RIT’s Nabil Nasr attends COP27 in Egypt

GIS director joins delegates and heads of state to combat climate crisis

Nabil Nasr joined delegates from around the world in Egypt this week for COP27, the United Nations Climate Change Conference.

Nabil Nasr, associate provost and director of RIT’s Golisano Institute for Sustainability (GIS), joined delegates from around the world—including more than 100 heads of state—in Egypt this week for COP27, the United Nations Climate Change Conference.

Held annually in the fall since 1995, COP stands for Conference to the Parties. A party is one of the 198 nations that has ratified the United Nations Framework Convention on Climate Change (UNFCCC), which aims to stabilize atmospheric greenhouse gas concentrations to prevent dangerous global warming.

This year’s conference, which runs through Nov. 18, is taking place in the Red Sea resort town of Sharm el Sheikh in Egypt. Nasr, who also serves as CEO of the REMADE Institute, where RIT is the consortium’s lead member, called it an “incredible gathering of people from across the globe all focused on sustainability and climate change” as well as other important related topics.

“This has been a fantastic event in showing the incredible demand for what we do both at GIS and the REMADE Institute,” he said.

Nasr participated in several COP27 events involving the International Resource Panel (IRP) of the United Nations Environment Programme (UNEP)—for which he serves as a U.S. member—in addition to collaborating with the Ellen MacArthur Foundation, where he serves as a trustee.

Among the dignitaries he met at the conference included John Kerry, the first U.S. special presidential envoy for climate, a position President Biden appointed him to last year.

“John Kerry talked about our goal of net zero by 2050 and the fact that we cannot reach this goal without bold actions,” Nasr observed. “The war in Ukraine certainly cast a shadow of doubt that actions might be less than expected.”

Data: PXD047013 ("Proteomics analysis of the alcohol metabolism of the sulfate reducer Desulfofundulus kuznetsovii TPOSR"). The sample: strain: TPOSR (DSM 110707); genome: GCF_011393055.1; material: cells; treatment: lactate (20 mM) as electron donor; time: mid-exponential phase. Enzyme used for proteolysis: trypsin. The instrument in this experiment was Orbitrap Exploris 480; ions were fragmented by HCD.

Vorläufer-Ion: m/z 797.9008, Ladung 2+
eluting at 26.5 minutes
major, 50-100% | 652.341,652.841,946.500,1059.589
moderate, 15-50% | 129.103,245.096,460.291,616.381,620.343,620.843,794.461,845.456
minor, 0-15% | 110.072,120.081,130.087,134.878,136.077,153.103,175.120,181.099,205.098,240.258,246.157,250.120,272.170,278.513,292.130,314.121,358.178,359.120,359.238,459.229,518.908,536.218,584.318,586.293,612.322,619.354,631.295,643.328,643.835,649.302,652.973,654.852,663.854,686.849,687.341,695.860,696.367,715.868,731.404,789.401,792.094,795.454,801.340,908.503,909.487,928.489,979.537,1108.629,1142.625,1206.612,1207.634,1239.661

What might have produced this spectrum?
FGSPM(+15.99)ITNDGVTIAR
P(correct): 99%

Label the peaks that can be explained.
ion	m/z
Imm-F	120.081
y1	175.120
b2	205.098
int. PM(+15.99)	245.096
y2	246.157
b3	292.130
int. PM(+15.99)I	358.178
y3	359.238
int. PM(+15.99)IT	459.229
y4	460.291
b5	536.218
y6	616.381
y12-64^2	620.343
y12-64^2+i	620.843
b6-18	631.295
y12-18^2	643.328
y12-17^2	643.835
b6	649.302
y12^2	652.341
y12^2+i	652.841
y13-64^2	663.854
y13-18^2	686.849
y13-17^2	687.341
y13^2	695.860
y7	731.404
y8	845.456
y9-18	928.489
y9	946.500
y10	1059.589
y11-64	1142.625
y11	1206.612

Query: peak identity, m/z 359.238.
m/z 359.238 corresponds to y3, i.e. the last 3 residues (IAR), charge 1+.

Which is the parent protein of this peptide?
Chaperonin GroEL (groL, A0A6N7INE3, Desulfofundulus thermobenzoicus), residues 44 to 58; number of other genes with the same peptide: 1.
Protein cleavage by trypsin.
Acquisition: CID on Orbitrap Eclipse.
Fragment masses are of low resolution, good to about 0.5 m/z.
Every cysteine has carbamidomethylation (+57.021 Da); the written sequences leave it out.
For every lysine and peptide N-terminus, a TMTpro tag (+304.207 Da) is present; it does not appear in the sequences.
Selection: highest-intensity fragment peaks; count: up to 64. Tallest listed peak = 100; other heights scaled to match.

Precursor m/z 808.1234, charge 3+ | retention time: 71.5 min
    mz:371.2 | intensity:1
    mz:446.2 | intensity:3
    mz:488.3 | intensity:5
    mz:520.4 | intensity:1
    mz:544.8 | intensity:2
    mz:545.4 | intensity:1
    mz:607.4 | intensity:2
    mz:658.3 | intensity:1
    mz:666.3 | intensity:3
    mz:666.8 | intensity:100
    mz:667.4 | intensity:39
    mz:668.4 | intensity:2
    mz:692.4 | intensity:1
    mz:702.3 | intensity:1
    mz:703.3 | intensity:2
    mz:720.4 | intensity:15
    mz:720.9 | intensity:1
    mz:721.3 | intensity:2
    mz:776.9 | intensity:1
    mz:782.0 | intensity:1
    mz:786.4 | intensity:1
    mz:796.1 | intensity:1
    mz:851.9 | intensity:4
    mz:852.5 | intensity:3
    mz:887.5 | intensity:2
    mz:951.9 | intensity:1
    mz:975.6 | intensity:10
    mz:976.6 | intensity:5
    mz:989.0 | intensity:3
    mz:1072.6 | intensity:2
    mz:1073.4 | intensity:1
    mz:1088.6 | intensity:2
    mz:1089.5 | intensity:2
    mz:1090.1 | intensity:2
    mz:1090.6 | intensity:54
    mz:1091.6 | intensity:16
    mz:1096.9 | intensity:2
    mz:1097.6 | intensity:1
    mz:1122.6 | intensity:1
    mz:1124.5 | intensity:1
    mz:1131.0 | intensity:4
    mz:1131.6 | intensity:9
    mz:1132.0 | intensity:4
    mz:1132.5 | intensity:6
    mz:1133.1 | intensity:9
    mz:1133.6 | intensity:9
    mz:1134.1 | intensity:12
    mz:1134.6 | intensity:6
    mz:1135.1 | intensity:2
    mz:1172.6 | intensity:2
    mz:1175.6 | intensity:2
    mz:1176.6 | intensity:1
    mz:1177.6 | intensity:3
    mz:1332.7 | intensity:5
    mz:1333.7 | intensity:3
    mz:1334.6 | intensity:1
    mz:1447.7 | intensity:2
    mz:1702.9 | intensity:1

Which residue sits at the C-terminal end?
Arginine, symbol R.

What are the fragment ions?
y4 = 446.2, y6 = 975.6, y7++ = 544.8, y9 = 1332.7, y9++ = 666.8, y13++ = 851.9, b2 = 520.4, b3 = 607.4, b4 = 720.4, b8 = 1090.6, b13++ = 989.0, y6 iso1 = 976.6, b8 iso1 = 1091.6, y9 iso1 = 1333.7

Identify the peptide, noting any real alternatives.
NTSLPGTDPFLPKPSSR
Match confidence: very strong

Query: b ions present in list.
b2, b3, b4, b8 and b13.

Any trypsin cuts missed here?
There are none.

The yearly COPs include reviewing the emissions and emissions reduction plans of each country, determining whether or not existing plans are sufficiently effective, and negotiating additional plans to reduce emissions. The COPs are considered vital because they are the main forum for the world’s nations to come together and make important decisions about how to mitigate and adapt to the climate crisis.

COP27 comes at a time when the impacts of climate change are more apparent than ever, from a spring and summer of record-breaking heat waves to powerful hurricanes in the U.S. and flooding in Pakistan that left a third of the country underwater.

The conference marked the latest in a series of important events Nasr has attended or hosted during recent weeks. In late October, the REMADE CEO was invited to Washington, D.C., to participate in the White House Manufacturing USA Summit.

REMADE is part of Manufacturing USA, a national network of 16 federally designated, public-private partnerships united to secure U.S. global leadership in advanced manufacturing through large-scale collaboration on technology, supply chain, and workforce development. The institute is the first for which the university serves as lead member.

Prior to that, Nasr attended a UNEP IRP meeting from Oct. 17 to 22 in Paris, where he also presented virtually on the circular economy to the World Trade Organization (WTO). That came on the heels of Nasr co-hosting thought leaders and executives from around the world who gathered in Rochester in mid-October for the fifth RIC-RIT World Remanufacturing Conference.

And late September saw Nasr make yet another trip to Washington, D.C., after attending the Global Clean Energy Action Forum in Pittsburgh, Pa.

After being back in Rochester for a few weeks, Nasr will attend a strategy session with the Ellen MacArthur Foundation in London the first week in December.

“With COVID travel restrictions in place for a long time being lifted, many events have now resumed in person,” he said.

“As the head of my organization, it is very important to stay connected to help bring back valuable information, increase visibility of RIT and GIS, and also help market our capabilities,” Nasr added.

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